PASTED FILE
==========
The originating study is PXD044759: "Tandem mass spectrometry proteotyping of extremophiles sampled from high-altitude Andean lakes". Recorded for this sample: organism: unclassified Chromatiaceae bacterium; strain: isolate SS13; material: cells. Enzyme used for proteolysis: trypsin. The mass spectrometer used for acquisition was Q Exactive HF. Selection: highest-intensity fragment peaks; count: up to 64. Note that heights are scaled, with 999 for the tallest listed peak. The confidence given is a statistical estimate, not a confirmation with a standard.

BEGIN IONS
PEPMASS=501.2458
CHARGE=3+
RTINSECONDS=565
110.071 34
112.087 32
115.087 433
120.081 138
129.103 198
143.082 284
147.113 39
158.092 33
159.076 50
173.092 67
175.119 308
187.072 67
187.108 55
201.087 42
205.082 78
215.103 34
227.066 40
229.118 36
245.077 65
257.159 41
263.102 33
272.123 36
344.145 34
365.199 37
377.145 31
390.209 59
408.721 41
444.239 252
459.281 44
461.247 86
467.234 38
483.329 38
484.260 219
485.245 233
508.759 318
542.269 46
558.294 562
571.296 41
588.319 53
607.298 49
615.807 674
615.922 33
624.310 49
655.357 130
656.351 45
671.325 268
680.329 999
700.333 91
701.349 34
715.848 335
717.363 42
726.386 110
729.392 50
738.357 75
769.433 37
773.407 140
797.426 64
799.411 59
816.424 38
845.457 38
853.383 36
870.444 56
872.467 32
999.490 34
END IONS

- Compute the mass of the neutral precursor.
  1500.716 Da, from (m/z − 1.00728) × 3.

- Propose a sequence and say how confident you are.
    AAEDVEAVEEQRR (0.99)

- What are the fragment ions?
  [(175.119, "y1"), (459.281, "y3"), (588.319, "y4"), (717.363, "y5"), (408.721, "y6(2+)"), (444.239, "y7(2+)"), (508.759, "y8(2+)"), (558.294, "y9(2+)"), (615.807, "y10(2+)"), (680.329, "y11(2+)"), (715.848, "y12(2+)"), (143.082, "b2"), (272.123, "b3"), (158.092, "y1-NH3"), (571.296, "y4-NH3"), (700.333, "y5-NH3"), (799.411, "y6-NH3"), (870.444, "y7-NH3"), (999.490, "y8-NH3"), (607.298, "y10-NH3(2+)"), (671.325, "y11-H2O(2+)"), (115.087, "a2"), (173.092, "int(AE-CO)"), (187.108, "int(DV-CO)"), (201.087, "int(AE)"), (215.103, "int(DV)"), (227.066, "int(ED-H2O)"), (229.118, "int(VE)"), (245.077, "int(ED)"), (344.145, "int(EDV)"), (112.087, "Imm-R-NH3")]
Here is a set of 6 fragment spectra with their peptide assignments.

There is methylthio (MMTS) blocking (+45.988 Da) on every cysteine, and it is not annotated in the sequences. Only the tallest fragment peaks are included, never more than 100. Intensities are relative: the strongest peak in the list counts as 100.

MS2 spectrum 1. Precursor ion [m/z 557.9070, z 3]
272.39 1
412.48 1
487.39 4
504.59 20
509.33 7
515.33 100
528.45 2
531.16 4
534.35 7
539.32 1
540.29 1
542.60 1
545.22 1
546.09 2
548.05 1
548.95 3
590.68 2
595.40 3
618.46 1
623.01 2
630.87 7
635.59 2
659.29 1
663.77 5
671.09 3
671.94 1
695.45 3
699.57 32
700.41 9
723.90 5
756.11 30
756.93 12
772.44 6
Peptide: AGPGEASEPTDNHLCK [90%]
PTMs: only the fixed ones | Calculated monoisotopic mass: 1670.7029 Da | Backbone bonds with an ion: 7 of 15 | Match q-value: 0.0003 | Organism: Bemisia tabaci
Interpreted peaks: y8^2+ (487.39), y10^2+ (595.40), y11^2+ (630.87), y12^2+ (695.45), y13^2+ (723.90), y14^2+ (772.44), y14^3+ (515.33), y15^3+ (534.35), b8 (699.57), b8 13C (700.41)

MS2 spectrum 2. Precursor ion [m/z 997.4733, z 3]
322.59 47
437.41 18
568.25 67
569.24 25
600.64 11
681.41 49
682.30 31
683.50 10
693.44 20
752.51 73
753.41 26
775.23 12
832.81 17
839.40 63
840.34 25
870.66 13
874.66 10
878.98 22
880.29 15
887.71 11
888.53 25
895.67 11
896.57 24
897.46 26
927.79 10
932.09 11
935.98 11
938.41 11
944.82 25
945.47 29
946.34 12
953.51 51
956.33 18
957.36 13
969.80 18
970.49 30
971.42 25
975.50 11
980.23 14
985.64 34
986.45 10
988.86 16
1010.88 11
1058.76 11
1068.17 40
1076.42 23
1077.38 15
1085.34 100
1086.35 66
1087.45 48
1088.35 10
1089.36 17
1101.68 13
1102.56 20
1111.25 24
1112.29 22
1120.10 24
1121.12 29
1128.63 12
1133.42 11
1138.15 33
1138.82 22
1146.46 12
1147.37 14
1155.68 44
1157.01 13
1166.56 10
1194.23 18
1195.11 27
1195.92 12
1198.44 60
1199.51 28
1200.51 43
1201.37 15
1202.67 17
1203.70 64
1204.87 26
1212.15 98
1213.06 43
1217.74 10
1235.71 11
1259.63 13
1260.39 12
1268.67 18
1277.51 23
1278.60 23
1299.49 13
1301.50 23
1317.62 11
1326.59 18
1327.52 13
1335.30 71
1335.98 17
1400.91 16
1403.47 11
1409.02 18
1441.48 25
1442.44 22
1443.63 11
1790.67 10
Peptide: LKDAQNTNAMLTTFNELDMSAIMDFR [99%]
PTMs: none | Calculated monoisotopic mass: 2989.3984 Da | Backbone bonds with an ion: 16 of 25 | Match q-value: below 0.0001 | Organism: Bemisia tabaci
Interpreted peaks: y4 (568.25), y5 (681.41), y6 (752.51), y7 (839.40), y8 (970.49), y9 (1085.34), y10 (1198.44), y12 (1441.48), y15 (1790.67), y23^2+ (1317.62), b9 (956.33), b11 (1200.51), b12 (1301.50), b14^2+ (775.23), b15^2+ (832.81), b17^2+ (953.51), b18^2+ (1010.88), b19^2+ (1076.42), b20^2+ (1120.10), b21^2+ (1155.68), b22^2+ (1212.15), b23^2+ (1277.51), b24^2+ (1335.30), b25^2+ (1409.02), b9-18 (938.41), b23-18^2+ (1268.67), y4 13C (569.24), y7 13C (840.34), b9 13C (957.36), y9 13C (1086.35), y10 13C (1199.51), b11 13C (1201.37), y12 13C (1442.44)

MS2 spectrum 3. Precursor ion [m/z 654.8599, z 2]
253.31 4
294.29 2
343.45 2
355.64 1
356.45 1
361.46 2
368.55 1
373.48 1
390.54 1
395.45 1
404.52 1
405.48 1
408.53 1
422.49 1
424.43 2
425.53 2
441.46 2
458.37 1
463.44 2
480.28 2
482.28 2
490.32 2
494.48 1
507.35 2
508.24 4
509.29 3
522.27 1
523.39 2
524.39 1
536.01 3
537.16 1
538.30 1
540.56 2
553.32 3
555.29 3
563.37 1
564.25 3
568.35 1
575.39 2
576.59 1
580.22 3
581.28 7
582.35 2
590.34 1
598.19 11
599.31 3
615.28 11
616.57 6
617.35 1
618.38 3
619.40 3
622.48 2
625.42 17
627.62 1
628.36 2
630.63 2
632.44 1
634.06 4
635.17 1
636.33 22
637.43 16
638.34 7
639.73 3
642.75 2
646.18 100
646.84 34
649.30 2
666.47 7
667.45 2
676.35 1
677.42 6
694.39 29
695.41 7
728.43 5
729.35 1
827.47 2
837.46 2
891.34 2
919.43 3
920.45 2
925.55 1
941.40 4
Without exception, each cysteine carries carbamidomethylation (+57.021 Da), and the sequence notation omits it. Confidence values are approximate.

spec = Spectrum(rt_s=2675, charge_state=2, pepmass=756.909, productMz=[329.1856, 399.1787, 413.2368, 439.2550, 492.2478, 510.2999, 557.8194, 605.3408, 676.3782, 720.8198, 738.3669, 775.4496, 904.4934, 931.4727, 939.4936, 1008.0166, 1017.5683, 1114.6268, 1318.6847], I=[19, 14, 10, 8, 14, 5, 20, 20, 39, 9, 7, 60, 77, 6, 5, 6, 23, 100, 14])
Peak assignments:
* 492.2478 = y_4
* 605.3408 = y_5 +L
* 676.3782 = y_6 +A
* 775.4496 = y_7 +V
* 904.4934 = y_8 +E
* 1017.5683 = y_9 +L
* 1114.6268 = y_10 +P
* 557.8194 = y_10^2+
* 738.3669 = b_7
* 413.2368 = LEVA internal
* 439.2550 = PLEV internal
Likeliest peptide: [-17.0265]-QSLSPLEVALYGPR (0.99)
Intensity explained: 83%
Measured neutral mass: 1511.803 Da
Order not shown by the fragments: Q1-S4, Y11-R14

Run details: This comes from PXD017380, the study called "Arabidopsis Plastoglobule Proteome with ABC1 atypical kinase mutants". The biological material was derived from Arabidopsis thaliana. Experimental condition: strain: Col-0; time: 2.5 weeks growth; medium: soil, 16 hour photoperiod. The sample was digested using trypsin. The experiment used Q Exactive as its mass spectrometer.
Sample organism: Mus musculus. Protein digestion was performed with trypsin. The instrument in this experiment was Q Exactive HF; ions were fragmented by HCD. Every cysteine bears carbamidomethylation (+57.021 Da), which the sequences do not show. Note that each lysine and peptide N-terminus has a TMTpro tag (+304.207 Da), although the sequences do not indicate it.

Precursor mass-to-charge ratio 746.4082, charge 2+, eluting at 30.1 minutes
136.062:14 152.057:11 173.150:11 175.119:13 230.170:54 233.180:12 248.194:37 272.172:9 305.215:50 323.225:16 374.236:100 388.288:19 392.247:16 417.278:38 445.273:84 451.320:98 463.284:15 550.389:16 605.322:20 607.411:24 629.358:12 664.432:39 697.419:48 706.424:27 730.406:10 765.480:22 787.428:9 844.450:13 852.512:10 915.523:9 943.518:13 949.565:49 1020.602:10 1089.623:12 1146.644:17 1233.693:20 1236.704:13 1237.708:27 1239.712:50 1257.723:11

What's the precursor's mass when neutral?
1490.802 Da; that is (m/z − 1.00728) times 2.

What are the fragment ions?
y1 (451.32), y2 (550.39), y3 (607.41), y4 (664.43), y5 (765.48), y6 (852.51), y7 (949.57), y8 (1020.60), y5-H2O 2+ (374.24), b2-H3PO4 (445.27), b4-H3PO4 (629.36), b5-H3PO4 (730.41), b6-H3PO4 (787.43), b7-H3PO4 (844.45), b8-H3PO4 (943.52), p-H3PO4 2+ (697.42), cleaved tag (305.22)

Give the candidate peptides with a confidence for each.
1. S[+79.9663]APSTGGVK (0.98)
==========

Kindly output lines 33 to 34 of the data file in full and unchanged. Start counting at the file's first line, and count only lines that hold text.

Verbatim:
444.239 252
459.281 44